Since mid 2003, BHP shares are up 204 per cent and Rio shares are up 160 per cent - but it is Rio that is outperforming now. The two shares marched up in step in the first eight months of 2005 but since then BHP shares have risen by 25 per cent and Rio by more than 46 per cent.

If Australia has a genuine corporate icon, Melbourne-based BHP Billiton is it, but powerhouse commodity prices and powerhouse profits are masking the fact that, compared with Rio, it is a more complicated investment proposition in 2006.

BHP is not a pure miner, for one thing. It is also a substantial oil and gas producer, and it is worth noting that Rio's shares began to outperform just after the oil price peaked above $US70 a barrel at the end of August last year, when Hurricane Katrina belted the Gulf of Mexico.

The oil price is rebounding now on fears that Iran's nuclear ambitions will see its share of OPEC production withdrawn or withheld from the global supply chain, but it isn't back to last year's Katrina highs yet. Katrina and other Gulf of Mexico hurricanes also affected BHP's own oil production directly.

The group is developing significant acreage in the gulf and said in October that it was scaling back its oil and gas production forecast for 2006 by as much as 8 per cent to take the effect of the hurricanes into account. In its quarterly production report last week it added that hurricane activity had created equipment shortages that were pressuring its development timeline.

Now I wouldn't want to suggest that having an oil business is an outright negative for BHP Billiton. Oil has been a fantastically profitable business for the group in recent years and as the oil price rises again on the Iran concerns, continues to be. But BHP's experience in the Gulf of Mexico last year and the highly politicised gyrations in the oil price are something some investors may be considering.

Rio, on the other hand, has no oil. And it has more exposure to one of the commodities most affected by China's boom: iron ore. Rio produces more iron ore - almost 30 million tonnes in the December quarter compared with almost 23 million tonnes by BHP Billiton - and its iron ore business accounts for 38 per cent of the total group on a net present value basis. On the same basis, iron ore accounts for about 17 per cent of BHP's total enterprise.

Technology Review has an article on US energy policy, with some experts saying too much funding is going into hydrogen at the expense of near-term technologies (leaving aside all the other glaring problems with that particular set of policies).
High oil prices and the dangers of global warming have some experts hoping that President Bush's State of the Union address tonight will redirect energy research priorities. The president, they say, needs to start funding a wider range of promising technologies, including ones that could have a near-term impact on both fuel costs and emissions.

"There clearly are serious issues about the balance of the [research] portfolio," says Ernest Moniz, former undersecretary at the Department of Energy and now professor of physics at MIT, where he co-chairs the Energy Research Council, set up to spearhead energy research.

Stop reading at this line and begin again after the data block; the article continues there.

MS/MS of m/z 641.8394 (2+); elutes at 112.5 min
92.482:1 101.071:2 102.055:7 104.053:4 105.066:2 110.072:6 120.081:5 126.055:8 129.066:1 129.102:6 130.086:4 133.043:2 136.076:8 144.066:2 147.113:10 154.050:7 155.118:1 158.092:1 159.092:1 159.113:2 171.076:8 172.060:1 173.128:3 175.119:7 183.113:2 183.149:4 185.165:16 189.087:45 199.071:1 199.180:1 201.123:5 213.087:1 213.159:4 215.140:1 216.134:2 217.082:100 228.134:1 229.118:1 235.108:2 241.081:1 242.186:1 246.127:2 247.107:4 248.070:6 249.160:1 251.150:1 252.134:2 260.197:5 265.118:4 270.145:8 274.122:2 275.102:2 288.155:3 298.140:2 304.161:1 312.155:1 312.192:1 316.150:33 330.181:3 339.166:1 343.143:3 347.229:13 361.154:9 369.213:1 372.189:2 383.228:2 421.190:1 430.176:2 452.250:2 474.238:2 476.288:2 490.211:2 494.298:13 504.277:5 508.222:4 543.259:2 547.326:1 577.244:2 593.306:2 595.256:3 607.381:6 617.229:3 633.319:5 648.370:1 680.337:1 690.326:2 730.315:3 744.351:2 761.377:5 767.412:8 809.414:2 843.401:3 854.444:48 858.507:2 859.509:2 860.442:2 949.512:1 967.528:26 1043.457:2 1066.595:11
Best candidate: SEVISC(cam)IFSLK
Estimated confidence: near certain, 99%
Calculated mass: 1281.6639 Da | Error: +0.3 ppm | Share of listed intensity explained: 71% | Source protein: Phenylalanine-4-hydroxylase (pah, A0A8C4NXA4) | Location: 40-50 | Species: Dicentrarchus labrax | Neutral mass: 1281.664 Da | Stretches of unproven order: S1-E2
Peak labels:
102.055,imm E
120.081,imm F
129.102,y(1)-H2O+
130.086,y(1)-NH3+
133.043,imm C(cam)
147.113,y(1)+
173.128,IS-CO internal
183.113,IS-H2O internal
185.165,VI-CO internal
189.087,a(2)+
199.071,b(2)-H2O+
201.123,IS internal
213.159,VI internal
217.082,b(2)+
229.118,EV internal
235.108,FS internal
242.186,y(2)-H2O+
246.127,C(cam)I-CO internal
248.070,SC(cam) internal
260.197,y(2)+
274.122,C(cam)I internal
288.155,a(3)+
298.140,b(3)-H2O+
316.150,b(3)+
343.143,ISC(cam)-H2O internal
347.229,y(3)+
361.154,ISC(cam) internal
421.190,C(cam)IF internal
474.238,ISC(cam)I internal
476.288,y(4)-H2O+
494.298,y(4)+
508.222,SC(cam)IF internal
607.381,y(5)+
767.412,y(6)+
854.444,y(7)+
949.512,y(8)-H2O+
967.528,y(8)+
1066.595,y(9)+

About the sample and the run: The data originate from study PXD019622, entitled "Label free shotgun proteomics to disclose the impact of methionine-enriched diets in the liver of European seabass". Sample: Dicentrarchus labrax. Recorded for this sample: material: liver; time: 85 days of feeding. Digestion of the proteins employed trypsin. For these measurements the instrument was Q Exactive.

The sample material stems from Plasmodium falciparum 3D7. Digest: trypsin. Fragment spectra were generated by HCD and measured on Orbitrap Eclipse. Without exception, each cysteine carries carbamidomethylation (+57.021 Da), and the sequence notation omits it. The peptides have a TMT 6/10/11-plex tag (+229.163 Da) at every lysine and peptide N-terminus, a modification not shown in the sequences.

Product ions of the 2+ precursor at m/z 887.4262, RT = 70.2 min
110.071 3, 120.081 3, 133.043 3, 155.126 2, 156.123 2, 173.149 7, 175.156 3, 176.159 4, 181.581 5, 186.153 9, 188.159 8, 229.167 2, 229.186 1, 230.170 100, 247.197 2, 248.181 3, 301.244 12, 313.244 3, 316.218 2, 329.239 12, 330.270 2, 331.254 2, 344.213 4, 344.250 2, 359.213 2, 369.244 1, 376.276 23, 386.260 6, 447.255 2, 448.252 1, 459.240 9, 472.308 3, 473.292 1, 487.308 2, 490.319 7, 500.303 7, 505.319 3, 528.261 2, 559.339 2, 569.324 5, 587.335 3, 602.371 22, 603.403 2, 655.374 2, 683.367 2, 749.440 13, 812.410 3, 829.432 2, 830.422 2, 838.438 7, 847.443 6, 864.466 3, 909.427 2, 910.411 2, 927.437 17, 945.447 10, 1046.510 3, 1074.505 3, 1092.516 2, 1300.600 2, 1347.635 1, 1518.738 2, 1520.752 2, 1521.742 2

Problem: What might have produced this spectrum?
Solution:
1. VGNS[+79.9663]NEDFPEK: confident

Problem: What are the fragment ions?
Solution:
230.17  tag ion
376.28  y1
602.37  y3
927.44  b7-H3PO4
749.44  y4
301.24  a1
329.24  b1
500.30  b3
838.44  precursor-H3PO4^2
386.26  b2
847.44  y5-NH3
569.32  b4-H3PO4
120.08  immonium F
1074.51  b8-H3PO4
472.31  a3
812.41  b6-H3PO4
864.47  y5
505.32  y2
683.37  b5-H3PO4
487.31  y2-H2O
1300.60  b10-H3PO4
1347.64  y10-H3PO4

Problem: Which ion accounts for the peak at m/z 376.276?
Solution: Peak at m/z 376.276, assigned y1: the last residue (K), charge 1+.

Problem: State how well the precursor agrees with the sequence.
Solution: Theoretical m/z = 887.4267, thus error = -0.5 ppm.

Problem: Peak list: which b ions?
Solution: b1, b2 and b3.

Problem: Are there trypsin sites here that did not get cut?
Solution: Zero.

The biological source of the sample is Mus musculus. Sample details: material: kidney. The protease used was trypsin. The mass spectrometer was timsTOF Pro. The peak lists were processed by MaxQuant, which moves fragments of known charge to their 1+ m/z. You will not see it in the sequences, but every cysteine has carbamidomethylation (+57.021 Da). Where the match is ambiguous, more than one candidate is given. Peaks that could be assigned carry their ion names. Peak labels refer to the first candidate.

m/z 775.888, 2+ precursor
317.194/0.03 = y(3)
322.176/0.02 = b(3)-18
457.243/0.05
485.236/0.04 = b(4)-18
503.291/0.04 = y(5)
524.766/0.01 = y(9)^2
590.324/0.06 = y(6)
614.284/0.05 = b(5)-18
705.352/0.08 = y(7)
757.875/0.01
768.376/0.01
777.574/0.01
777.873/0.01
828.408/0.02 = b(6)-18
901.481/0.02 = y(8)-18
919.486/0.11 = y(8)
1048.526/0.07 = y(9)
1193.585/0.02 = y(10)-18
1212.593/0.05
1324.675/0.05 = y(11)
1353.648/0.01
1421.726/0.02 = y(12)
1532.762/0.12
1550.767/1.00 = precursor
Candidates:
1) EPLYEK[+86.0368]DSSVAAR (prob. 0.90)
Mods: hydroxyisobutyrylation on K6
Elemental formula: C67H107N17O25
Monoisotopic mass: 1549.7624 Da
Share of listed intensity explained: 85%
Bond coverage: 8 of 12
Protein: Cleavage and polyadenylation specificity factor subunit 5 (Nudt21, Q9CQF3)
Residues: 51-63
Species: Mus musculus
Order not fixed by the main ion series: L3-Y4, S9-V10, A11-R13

Moniz says there "is a huge amount" of money going into research on new technologies, especially for transportation, that use hydrogen for fuel. Yet such hydrogen technology "is a very long way into the future, if ever, whereas lots of other kinds of work that could have very profound impacts in the shorter term are not being funded." In his 2003 State of the Union address, President Bush proposed $1.2 billion for hydrogen research.

According to Moniz, shorter-term technologies that deserve more funding include advanced internal combustion engines and new techniques for burning fossil fuels more cleanly in power plants. Advanced engines could improve fuel efficiency by 15-20%, he says, significantly easing the demand for oil, while simultaneously decreasing emissions.

One promising candidate is homogeneous charge compression ignition, known as HCCI, a technology that uses sophisticated controls to combine the best elements of diesel and gasoline engines. Since the advanced controls make the engines tunable for running on different fuels, they could further decrease dependence on oil by burning ethanol, biodiesel, or even hydrogen.

In sme oil related news, the Observer has a report on the Nigeria situation called "Oil delta burns with hate".
Fears are growing from investors, oil workers and agencies working in the Niger delta that the escalating violence may force the four major oil companies - Royal Dutch Shell, Chevron, Exxon and ENI - to close onshore operations.

Paul Horsnell, head of commodities research at Barclays Capital, said: 'There's always been low-level violence about not enough money trickling down or local difficulties, but this is different. There's a sliding scale of events that could happen and at one end it gets to the stage where it becomes impossible to continue operations in certain areas of the delta. There's no getting away from the fact that this is a possible outcome.'

And, in a new report out last week, Stakeholder Democracy Network, an anti-corruption campaign group active in the region, said: 'We, and most experts on the region, are gravely concerned by many strong indications that, despite the outward appearance of a year-long ceasefire, various factions are quietly arming as though for war... The most pessimistic assessments suggest Shell and foreign oil operators may have to go offshore altogether by 2008 as security and public order deteriorates.'